I think a (somewhat) simpler example might be the following: The spacecraft consumes power at a rate P, for simplicity, say 1MW. Say they go on a quick trip. Earth says it took you 100 days to complete the trip, you must have used 100days*1MW of power. The ship says no, it took us 10 days and we used 10days*1MW of power. I think in this circumstance my intuition is much stronger to suggest that the ship's bookkeeping is the correct one. By analogy, then, the formula given in the paper should be correct.

    What do you think, or have I completely missed your argument?
     
  16. Apr 10, 2010 #15

    Filip Larsen

    User Avatar
    Gold Member

    Yes, and I guess I am also a bit puzzled about what energy it really makes sense to analyse. I assume that since the paper strives to establish limits and constraints to "practical" relativistic flight the energy used must be something that would be relevant for the design of a propulsive system for such flights.

    I can only see to options (or extreme end-points, if you will) for the propulsive system: either the mass of the vehicle is unchanged by propulsion and all change in vehicle momentum and energy comes from the earth frame, or the vehicle is a self-contained rocket delivering its "own" change in momentum and energy with no particular tie to the earth frame once the trip has started. In the first case I gather it makes sense to analyse the power transferred to the vehicle, like if we consider the vehicle as a big particle in a linear relativistic accelerator. In the second case it seems to make more sense to analyse the engine energy (or jet power) required in the rocket frame since this is where all the action takes place.

    I'm not sure what frame you are using here.

    If you select the earth frame, then the acceleration is decreasing with a factor [itex]1/\gamma^3[/itex] and (relativistic) mass is increasing with a factor [itex]\gamma[/itex], so force is overall decreasing with factor [itex]1/\gamma^2[/itex] and can hardly be considered constant except for short trip, right? And if you do want to evaluate this integral in the earth frame, wouldn't it then make more sense to use relativistic energy-momentum equation like for a particle accelerated to relativistic speeds in a lab?

    Alternatively, if you select to integrate in the rocket frame but use the contracted path length "back" to earth as distance, then I'm puzzled if this Newtonian integral is a "legal" integral for work in a relativistic context. I mean, the path is obviously being contracted which means that if the propulsive system delivers more energy (e.g. operates for a longer time) it will have done its work over a shorter path and therefore delivered less energy? (Edit: there is a bit too much hand-waving in that last conclusion - please just read this as an indication that I am confused) That does not make sense to me, so either I missed something or the integral is "dubious". It may be that there are some "trick" where you perhaps can transform a Newtonian work integral from the rocket frame to the earth frame using hyperbolic trigonometry (like Newtonian speeds that are added algebraically can be transformed using hyperbolic tangent), but it seem you then ought to arrive with something similar to the energy-momentum equation if conservation of energy and momentum still are to hold.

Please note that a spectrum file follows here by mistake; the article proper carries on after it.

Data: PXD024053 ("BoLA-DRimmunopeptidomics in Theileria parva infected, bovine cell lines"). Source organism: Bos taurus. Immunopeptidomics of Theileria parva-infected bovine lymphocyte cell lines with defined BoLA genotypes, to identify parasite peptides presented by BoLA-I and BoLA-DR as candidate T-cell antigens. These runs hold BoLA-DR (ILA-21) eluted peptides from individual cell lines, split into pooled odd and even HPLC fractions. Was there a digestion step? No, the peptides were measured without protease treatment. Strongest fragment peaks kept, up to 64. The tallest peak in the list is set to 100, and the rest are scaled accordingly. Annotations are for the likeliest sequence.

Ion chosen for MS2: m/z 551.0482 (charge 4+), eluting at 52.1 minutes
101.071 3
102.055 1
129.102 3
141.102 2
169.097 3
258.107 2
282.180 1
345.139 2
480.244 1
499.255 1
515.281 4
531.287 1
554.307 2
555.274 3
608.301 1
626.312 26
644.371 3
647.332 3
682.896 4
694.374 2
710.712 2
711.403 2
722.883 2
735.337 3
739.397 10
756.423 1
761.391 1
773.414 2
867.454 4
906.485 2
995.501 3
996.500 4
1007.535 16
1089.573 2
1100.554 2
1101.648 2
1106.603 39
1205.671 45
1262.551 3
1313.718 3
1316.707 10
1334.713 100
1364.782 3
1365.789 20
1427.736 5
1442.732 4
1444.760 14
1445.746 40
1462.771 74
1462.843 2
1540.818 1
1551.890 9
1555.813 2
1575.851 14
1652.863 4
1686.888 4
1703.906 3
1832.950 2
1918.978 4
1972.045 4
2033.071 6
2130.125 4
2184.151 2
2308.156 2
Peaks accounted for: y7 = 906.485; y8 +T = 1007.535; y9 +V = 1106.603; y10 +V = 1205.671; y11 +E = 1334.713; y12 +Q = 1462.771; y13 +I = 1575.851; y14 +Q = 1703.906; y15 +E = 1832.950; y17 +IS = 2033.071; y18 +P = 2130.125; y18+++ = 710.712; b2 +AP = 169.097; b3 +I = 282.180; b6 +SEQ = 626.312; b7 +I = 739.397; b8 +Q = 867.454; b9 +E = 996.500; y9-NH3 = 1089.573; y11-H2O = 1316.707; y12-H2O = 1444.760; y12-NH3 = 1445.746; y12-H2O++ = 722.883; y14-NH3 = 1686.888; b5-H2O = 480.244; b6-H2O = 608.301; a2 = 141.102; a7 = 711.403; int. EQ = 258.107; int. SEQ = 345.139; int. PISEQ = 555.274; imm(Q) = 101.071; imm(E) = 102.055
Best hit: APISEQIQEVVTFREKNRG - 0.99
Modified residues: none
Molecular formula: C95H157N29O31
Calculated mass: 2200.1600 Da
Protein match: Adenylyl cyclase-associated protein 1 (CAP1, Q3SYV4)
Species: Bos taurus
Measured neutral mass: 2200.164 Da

Finally, if you select to integrate in the rocket frame, but use the uncontracted "Newtonian" path length the rocket itself "sees", then we are back at a work integral that looks valid, but which are then expressing the energy required solely from the vehicles frame, i.e. its the jet power. Using the specific jet power (like equation (3)) has the benefit that its value seems to be constant and equal both for constant mass vehicles getting propulsion energy from the earth frame and for self-contained rockets, thus charactering the lower bound of energy usage not matter the design of the propulsive system.

    So, as you can probably gather, I have talked myself pretty warm on giving the last option the most sense, ie. that the energy considered are the integral of the jet power.

    According to my argument earlier I would say no. As seen from the earth frame the force cannot in general be constant if the local acceleration of the rocket is constant.

    While I do agree that the rocket frame is the "interesting" frame here, I also think the problem with this particular argument is that its assumptions do not hold. If you select the earth frame the power will decrease over time, and I would in fact boldly claim, that if we invoke the principle of conservation of energy, then all types of work integrals should end up giving the same value for the whole system (e.g. possibly including any ejected fuel). So, selection of frame or path really should not affect the final value of the energy, only the ease of which the integral may be calculated with.

    Not completely missed, no, but it is not right on target either as I have tried to argument for above :wink:

    If you are interested in resolving this issue, then perhaps you can make some numerical experiments and test the various ways to calculate energy for short and long trips. While a trip for, say, one million light years are pure engineering science fiction, it may provide a hint to which energy values that are sensible considering the vehicle only travels for a short time.
     
    Last edited: Apr 10, 2010
Know someone interested in this topic? Share this thread via Reddit, Google+, Twitter, or Facebook




Similar Discussions: Theoretical problems with relativistic space flight
  1. Bullets in flight (Replies: 11)

  2. Flight distance (Replies: 13)

Loading...